Bryan Weaver answered first, noting that he voted for term limits in the 1994 referendum and would limit himself to two terms on the council, or eight years in office. He did add a caveat, though -- he wants term limits for specific seats, but doesn't think eight years in a ward-based council seat should preclude someone from running for an At-Large seat or council chair.
Alan Page, Patrick Mara, Josh Lopez, Dorothy Douglas and Interim Councilmember Sekou Biddle all agreed. Lopez added that he would require that all councilmembers be full-time, and said that the District does not need career politicians. (The jab was directed at Vincent Orange, who didn't attend.) Biddle noted that term limits create a sense of urgency, and that they're needed to "refresh the system [and] get new people in."
A February report by the Pew Charitable Trusts comparing the legislatures of 15 cities across the U.S. found that term limits were evenly split -- eight cities have them, seven don't. Amongst those cities that don't impose limits, the District actually fares pretty well in terms of average tenure for elected officials -- 7.5 years, less than Chicago's 13.3, Baltimore's 12.5 and Boston's 7.7. That being said, only 23 percent of the D.C. Council's members are in their first-term, on par with many other cities, but far below San Diego's 75 percent, Pittsburgh's 67 percent and San Jose's 55 percent.
If a term-limit of two consecutive terms were imposed on the Council today (and applied retroactively), the victims would be Jim Graham (Ward 1, elected 1998), Jack Evans (Ward 2, elected 1991), David Catania (At Large, elected 1997), and Phil Mendelson (At Large, elected 1998). A two-term limit would also prevent Mary Cheh (Ward 3), Harry Thomas, Jr. (Ward 5), Tommy Wells (Ward 6), and Marion Barry (Ward 8 ) from running again once their current terms are up.
Of course, opinions on term limits have a tendency to change when a candidate becomes a councilmember, so we'll have to see how firm these stances are if anyone other than Orange wins on April 26.
A few more things floating around out there:
- Vox Populi has a good write-up of the D.C. Students Speak forum on Saturday. (So does the organization, I might add.) I was surprised and not surprised at all to see that Vincent Orange didn't show. Orange hasn't been particularly friendly to the student cause, and he probably wasn't expecting a friendly environment, much less an endorsement. That went to Bryan Weaver, by the way.
- Missed the Ward 5 Democrats forum, also on Saturday? The D.C. Democratic State Committee has video!
- Interim Councilmember Sekou Biddle may be behind Vincent Orange in funds raised and cash-on-hand, but he's getting a big boost from SEIU -- $65,000, to be exact. Considering that Biddle raised around $100,000 through March, SEIU's contribution is, well, substantial. And while the SEIU money can't be used in direct coordination with the Biddle campaign, it's not hard to pick up the campaign's main themes and just run with those.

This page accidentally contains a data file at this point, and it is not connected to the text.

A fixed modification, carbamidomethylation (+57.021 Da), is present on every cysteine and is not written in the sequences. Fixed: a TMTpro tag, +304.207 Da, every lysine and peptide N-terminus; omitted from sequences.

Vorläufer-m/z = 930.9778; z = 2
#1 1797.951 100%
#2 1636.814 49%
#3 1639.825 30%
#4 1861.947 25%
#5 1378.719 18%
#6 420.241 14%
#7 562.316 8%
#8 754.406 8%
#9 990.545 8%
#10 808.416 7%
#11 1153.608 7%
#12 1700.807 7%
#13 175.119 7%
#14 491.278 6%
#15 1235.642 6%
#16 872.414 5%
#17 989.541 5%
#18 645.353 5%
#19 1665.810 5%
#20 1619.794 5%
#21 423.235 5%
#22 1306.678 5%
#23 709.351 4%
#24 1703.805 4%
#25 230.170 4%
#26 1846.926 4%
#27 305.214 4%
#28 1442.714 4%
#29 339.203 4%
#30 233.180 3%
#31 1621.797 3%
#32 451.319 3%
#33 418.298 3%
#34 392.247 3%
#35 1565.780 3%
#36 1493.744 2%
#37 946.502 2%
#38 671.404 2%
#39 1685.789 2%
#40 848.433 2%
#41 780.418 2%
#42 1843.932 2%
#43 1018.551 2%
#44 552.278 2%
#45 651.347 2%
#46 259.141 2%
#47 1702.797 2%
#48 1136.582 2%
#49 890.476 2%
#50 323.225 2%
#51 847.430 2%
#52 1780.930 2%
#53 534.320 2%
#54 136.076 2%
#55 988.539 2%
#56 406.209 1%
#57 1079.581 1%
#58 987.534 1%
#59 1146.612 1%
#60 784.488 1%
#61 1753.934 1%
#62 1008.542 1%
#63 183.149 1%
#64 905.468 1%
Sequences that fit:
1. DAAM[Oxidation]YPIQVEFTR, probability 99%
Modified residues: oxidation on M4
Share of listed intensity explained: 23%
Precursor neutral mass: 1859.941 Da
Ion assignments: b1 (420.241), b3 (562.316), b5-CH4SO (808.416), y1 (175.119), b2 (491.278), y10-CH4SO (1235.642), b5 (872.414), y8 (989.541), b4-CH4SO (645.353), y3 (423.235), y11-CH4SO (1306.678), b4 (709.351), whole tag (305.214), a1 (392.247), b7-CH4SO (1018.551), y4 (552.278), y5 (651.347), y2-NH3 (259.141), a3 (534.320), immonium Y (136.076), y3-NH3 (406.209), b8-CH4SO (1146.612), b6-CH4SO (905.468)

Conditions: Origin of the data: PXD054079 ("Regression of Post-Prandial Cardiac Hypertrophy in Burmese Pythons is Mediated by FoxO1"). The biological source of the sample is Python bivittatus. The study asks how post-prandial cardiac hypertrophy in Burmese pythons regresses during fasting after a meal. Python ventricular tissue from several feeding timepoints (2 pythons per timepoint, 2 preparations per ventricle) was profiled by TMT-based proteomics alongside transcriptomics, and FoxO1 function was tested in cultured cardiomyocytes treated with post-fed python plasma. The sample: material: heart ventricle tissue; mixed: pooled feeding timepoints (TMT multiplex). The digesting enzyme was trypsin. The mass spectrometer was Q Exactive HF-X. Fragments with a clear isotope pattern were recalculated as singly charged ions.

The timing certainly sucks (it's budget day, and Friday!), but the news is good, at least for Interim Councilmember Sekou Biddle. Sayeth a press release from the Biddle campaign:
Today, Ward 6 Councilmember Tommy Wells endorsed Sekou Biddle citing his commitment to pubic schools, mass transit and holding the government accountable.
"Our City Council must continue to substantially improve our public schools, create the next generation of mass transit to connect the region and our neighborhoods and ensure that we hold our public officials to the highest standards of accountability," said Councilmember Wells. "I've watched him cut his own independent path. He has not only confronted the status quo on several fronts, but also endorsed initiatives that are critical to the quality of life for residents of Ward 6 and our entire city. I need a strong partner for implementing a vision for building a livable walkable city. I will have one in Sekou Biddle."
Councilmember Wells is part of a growing list of endorsements for Sekou, including yesterday's endorsement by At-Large Councilmember David Catania. "I wanted to work with the person to see if he had the kind of honesty and thoughtfulness and expertise, integrity that I wanted in a new member and I’ve found all of it in Sekou," said Councilmember Catania on WFPW. "He’s a very serious, thoughtful, honest man and he’s precisely the person I think, at this time, we need."
The news somewhat speaks for itself, but I'll give the Post's Tim Craig the win for the snap analysis: "So now it's clear -- No one on the D.C. Council wants Vincent Orange to join them. That should be Orange's closing campaign theme."
Also, another clear winner? D.C. political talk radio. Catania announced on WPFW yesterday, Wells on WTOP today. Kojo, you've got to catch up.